Fellow panelist Rob Day, a partner at Black Coral Capital, said partnerships can have a downside if objectives aren’t aligned. “One thing that does worry me, if it’s not handled the right way, is when you see corporates coming in and partnering early with companies; it’s not necessarily from our standpoint a validation. If the validation wasn’t done by the right people at the corporation and if it wasn’t done with an eye towards not boxing out competitive bids when the company is eventually ready to acquire,” he said. “We can all pull out examples of our personal history as investors of companies that got killed by corporate partnerships. So, it’s in vogue right now and there are even firms out there that are investment shops basing their entire sort of thesis around it. I worry that that pendulum, through some examples yet to be uncovered, will have to swing back at some point.”

Stephan Dolezalek, managing director at VantagePoint Capital Partners, speaking on the same panel, said that his firm is much more likely to invest in a startup if they’ve already developed a partnership with a major corporate player. He said that the insight of a major industry player can shed light on the startup’s ability to scale, and help decide on the proper milestones used in the company’s next round of funding.

When corporations invest in startups, situations can arise in which competitors find themselves aligned as fellow investors. Asked about this scenario during the Global Cleantech Meetup in Boston, held the second week of November, investors offered mixed perspectives.

Osram Sylvania R&D Manager Karl Jessen said his organization typically avoids investing alongside competitors. GE Ventures Senior Vice President Steve Taub, meanwhile, said his company is fine working alongside other strategic investors with companies involved in businesses GE would never see itself getting into, but avoids the situation with companies that have offerings similar to those GE might one day provide.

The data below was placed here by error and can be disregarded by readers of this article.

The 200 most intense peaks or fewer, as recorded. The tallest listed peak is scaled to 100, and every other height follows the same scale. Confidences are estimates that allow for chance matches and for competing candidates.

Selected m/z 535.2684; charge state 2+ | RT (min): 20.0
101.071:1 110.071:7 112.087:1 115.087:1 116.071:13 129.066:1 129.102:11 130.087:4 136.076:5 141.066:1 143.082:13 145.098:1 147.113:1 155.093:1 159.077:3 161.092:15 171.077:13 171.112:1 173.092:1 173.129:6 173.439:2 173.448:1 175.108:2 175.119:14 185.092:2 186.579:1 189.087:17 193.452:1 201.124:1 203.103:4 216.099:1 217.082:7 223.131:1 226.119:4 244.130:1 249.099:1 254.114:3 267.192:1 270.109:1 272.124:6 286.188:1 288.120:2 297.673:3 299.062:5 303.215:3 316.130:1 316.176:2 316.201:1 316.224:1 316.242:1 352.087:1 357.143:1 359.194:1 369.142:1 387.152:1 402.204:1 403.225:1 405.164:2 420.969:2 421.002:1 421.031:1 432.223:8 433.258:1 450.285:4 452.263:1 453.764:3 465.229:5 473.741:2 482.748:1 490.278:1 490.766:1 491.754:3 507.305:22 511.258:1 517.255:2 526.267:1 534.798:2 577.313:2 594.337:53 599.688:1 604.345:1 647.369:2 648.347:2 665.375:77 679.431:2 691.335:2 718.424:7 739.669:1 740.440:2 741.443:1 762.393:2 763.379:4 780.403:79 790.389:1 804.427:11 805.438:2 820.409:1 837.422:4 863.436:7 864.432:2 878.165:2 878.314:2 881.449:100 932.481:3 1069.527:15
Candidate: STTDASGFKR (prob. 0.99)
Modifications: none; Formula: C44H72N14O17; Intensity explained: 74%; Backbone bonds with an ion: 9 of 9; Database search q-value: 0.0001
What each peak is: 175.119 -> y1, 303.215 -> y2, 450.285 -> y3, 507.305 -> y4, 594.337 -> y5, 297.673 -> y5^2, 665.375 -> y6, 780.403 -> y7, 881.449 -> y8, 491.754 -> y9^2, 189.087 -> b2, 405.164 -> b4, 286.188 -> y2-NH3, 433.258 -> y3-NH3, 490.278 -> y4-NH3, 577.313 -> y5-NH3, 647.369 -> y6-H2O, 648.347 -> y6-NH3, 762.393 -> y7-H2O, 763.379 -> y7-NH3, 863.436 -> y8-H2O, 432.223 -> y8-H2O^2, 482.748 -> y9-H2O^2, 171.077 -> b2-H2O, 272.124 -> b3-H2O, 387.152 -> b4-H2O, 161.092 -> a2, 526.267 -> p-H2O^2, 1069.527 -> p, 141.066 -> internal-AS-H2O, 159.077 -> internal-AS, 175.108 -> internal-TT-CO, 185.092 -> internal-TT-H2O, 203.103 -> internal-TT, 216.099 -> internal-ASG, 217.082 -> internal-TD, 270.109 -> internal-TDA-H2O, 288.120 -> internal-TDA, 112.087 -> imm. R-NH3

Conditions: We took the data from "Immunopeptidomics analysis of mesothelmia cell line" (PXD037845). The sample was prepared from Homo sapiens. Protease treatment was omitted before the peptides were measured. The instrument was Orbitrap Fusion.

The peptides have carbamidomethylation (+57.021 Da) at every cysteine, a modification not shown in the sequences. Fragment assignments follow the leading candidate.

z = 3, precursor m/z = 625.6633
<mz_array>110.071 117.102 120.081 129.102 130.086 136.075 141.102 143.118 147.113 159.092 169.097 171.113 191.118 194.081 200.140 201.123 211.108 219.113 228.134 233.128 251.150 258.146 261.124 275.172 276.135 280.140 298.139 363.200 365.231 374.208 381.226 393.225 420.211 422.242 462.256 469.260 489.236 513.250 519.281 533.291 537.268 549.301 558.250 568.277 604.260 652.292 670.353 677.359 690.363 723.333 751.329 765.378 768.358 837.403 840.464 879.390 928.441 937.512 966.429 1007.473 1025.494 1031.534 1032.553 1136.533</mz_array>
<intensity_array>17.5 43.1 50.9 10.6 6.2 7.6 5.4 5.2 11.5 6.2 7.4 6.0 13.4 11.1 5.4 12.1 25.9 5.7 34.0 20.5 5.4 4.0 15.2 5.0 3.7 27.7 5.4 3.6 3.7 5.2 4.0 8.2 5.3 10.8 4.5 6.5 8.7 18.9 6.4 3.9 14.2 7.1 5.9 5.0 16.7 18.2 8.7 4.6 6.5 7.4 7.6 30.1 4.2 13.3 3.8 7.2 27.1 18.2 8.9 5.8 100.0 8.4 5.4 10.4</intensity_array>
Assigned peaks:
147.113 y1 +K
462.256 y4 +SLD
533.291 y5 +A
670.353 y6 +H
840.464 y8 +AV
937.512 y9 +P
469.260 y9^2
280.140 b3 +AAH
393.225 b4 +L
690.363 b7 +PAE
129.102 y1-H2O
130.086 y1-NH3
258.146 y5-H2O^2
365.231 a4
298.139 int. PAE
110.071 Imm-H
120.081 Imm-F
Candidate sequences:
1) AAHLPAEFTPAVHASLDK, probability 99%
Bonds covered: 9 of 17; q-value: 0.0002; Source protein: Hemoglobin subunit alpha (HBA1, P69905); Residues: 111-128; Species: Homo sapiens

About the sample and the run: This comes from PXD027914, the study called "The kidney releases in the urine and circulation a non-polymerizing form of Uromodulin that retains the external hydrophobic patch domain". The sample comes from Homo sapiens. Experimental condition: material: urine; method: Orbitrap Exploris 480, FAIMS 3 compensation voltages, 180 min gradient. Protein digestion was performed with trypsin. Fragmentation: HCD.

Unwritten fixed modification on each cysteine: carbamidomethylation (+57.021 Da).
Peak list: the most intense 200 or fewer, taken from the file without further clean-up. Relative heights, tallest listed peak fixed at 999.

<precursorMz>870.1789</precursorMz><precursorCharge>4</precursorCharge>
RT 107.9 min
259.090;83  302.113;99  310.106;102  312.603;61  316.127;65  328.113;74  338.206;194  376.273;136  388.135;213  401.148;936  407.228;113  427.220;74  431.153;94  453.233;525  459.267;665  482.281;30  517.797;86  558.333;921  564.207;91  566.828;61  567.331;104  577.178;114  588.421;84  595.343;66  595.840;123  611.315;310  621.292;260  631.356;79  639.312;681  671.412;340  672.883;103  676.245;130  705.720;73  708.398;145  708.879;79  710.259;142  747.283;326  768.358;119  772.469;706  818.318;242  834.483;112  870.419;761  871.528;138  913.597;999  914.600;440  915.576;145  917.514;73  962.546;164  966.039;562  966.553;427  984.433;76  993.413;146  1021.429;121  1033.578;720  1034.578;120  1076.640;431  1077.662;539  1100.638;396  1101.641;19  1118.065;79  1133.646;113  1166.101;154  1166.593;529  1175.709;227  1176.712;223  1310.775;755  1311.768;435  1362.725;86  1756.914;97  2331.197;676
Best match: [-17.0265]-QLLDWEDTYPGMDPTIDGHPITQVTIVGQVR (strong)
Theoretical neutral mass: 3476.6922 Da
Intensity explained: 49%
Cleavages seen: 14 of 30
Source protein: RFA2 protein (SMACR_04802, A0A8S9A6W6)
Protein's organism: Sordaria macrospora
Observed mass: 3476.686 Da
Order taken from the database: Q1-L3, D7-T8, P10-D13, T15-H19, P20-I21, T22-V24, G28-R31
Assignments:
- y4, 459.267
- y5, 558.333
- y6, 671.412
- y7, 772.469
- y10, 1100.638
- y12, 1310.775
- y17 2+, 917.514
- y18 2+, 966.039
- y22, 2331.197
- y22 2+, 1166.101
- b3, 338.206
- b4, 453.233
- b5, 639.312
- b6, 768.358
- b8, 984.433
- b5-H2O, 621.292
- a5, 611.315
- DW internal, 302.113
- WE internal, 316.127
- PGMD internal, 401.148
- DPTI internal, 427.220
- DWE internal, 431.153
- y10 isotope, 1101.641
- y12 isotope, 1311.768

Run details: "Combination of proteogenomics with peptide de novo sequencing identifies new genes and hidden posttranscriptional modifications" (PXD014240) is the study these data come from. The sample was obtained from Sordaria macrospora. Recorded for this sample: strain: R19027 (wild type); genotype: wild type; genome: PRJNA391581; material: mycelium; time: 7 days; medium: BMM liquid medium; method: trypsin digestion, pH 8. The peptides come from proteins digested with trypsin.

Would the fact that a startup took an investment from a corporation actually hurt its chances of being purchased by another company that is a competitor to that investor? “There’s a fear by startups that if you are invested in by a strategic partner then you are held captive or there will be restrictions on how you are going to be perceived in an exit,” Siemens Venture Capital Senior Investment Associate Eric Bielke explained at the Cleantech Open Strategic Investor Panel held Sept. 24 in Brooklyn.

But that perception doesn’t necessarily jibe with the perspective of some corporate investors. “It wouldn’t stop us,” GE Energy Ventures Executive Director Colleen Calhoun told attendees, explaining that GE wouldn’t refuse to work with a startup just because the company received money from Siemens, which she said she respects as an investor.

Willem Rensink of Shell International Exploration and Production added: “Getting somewhere with BP or Chevron might actually help technology get deployed by Shell. Entrepreneurs need to keep their options open.”

For entrepreneurs interested in working with corporate partners, here are some tips from the Cleantech Group on how to make them work:

– Set up a team and internal processes capable of navigating complexities;

– Establish executive relationships and a succession plan for relationships;

– Diversify among the different players in a company’s business and venture units; and

– Remain patient and take the necessary time to develop a product in order to ensure a successful exit.

To read the full report by the Cleantech Group, click here